10 states with the highest mortgage rates


If you’re looking to buy a home in the near future, you’ve come to the right time for it, with interest rates still close to historic lows. However, they are not uniformly low across the country. Some states have relatively high average rates. Even if you live in these states, there is little cause for concern.

For context, mortgage rates for 30-year loans hit a nearly three-year high of 4.32% in December, and were recently around 4.27%. The Fed has started raising interest rates, and some experts suggest mortgage rates could exceed 6% by 2020.

Image source: Getty Images.

States with high interest rates (ish) (and States with low rates)

So which states offer the worst interest rates these days? Well, here are the 10 states with the highest average rates for a 30-year fixed-rate mortgage, according to data from Bankrate.com (as of the second week of February):

Average interest rate for a 30-year fixed rate mortgage



South Dakota


Minnesota, Montana






Alaska, North Dakota


Iowa, Rhode Island, South Carolina

Source: Bankrate.com.

If you’re curious, here are the states offering the best interest rates:

Average interest rate for a 30-year fixed rate mortgage









Alabama, Colorado, Kansas, Louisiana, New Jersey, New Mexico, New York, Oklahoma, Tennessee

Source: Bankrate.com.

Rising interest rates can be costly for homebuyers

What difference does a high rate really make? Well, check out the table below, reflecting the monthly payments for various interest rates for a 30-year, $ 200,000 fixed rate mortgage. I’m including the lowest recent rate – 3.94%, from Nebraska – and the highest, 4.13% from South Dakota. As the rates seem to be increasing, I am also including even higher rates.

Interest rate

Monthly payment

Annual cost

Cost over 30 years


$ 948

$ 11,376

$ 341,280


$ 970

$ 11,640

$ 349,200


$ 1,002

$ 12,024

$ 360,720


$ 1,043

$ 12,516

$ 375,480


$ 1,104

$ 13,248

$ 397,440


$ 1,199

$ 14,388

$ 431,640

Source: Bankrate.com, plus author’s calculations.

You can see that an interest rate of 4.13% won’t cost you an arm and a leg more than a rate of 3.94%, but it is a difference of a few thousand dollars over 30 years. It is much more informative to note what happens when the rates are higher, like 5% or 6% – remembering that historically, a mortgage interest rate of 6% is not that expensive. If current rates of around 4% rise to 6%, it can cost a typical borrower close to $ 100,000 or more over the life of their loan. It’s a big deal.

Higher rates mean less home

Higher interest rates also mean higher monthly payments, which could limit you to a cheaper (and perhaps less pleasant) home. If you can only trade monthly payments of $ 1,000, for example, the table below shows you how much you can borrow at different rates:

Interest rate

Home Prices

Mortgage at 80% of the price of the house


$ 250,000

$ 200,000


$ 240,000

$ 192,000


$ 220,000

$ 176,000


$ 210,000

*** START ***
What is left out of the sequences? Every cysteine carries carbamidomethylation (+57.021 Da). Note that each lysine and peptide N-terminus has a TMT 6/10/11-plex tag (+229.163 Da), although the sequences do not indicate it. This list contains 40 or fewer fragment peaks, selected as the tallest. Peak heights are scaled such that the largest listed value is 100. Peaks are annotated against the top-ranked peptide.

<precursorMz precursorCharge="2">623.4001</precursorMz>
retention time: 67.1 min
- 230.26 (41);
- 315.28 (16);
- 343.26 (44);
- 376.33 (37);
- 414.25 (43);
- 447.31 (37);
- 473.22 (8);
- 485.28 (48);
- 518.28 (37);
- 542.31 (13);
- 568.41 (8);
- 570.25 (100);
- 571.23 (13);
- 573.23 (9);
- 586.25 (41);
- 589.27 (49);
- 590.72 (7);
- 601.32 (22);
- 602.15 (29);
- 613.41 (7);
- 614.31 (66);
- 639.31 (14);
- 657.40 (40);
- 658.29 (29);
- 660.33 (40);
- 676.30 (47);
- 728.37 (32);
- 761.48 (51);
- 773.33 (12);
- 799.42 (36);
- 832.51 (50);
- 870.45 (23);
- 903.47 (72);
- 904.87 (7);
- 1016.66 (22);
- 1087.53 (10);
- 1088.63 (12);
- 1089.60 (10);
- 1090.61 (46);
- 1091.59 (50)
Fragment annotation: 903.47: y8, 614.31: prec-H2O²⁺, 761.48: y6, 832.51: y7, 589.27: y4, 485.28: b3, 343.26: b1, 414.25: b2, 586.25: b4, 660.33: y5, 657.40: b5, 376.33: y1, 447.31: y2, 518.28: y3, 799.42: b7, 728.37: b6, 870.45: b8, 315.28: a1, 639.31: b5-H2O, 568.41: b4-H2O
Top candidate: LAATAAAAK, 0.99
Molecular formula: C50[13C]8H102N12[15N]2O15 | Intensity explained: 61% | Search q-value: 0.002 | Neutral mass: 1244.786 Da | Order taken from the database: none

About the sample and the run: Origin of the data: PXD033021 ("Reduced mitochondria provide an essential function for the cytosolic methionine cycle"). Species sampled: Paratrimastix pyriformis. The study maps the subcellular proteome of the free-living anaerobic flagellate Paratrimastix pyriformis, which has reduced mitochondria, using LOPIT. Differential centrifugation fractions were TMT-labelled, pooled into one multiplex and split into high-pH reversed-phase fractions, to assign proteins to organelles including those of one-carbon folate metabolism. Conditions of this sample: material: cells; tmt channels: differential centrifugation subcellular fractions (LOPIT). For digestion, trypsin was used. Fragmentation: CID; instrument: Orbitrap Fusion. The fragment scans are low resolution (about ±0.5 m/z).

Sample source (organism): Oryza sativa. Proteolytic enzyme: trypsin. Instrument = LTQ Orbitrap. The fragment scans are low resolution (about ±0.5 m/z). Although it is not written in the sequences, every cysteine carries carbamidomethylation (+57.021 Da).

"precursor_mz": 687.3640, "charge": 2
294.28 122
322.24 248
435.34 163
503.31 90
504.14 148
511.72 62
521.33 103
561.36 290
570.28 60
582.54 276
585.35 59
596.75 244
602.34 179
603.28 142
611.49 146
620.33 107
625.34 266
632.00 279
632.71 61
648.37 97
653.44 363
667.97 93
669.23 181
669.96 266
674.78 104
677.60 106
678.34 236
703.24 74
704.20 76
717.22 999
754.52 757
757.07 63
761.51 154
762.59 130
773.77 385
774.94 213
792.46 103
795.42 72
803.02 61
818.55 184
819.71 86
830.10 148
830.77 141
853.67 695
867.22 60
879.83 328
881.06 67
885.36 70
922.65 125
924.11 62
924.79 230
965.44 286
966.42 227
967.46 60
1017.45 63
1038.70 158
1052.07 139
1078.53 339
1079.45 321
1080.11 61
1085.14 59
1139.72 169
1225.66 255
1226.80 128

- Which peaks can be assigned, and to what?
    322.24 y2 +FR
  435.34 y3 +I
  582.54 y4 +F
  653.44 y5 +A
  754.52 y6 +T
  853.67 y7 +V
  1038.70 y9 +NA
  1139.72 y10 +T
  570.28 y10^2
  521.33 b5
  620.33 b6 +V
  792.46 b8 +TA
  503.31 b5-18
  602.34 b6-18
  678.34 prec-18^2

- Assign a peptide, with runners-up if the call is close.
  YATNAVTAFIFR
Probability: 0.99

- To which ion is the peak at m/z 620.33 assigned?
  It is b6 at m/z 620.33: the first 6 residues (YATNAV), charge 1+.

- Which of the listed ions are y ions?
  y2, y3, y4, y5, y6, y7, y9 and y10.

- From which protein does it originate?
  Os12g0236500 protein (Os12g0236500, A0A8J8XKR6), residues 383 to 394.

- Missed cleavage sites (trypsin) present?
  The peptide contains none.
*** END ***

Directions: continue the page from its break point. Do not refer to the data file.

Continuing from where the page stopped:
$ 168,000


$ 188,000

$ 150,000


$ 170,000

$ 136,000

Source: Bankrate.com calculator.

You’re unlikely to be offered an 8% mortgage interest rate these days, but there have been years when rates were in the double digits – so 8% is not unthinkable. Look at how much this limits your purchasing power: the difference between a 4.4% interest rate and an 8% interest rate reduces the amount of home you can buy by about 32% – roughly. a third.

mortgage application on the desk, stamped

Image source: Getty Images.

Good news for home buyers

Fortunately, right now, and probably over the next couple of years, interest rates will remain historically low, allowing you to buy more homes than you might otherwise be able to. Even if you are in a state with relatively high interest rates, you don’t necessarily have to settle for the average local rate. Even in South Dakota, for example, a few online purchases have yielded rates as low as 3.924% from some lenders.

You can aim for lower interest rates by making sure that your credit score is as high as possible because high scores get lower interest rates from lenders. You can receive free copies of your credit reports once a year with each of the major credit reporting agencies – do this and correct any errors in them. If your score is legitimately low, consider waiting a bit before buying a house, so you can increase your score. Some ways to improve your credit score are to pay your bills on time and pay off a large chunk of your debt in order to lower your debt-to-available credit ratio. Lenders like to see you owe only about 10-30% of the sum of all your credit limits because it suggests that you have your debt under control and can afford to take on more debt through the mortgage than you. search.

Two other useful tips:

  • Figure out how many homes you can afford. It can be tempting to think big, but it can leave you with little leeway in the event that you or your spouse lose your job or your household faces major unforeseen expenses. Try to spend, say, no more than 25% of your income on your mortgage – and if you can keep it at 20% or less, you’ll free up more money for retirement savings, education savings, or more. other needs.
  • Once you decide you’re ready to make an offer as soon as you see a home you want, get pre-approved for a mortgage. It can make you a more competitive buyer.

Whether you live in a state where mortgage interest rates are relatively high or relatively low, be aware that you have some control over the rates offered to you. Make smart moves now and you might be able to spend tens or hundreds of thousands of dollars less – and maybe even buy your dream home.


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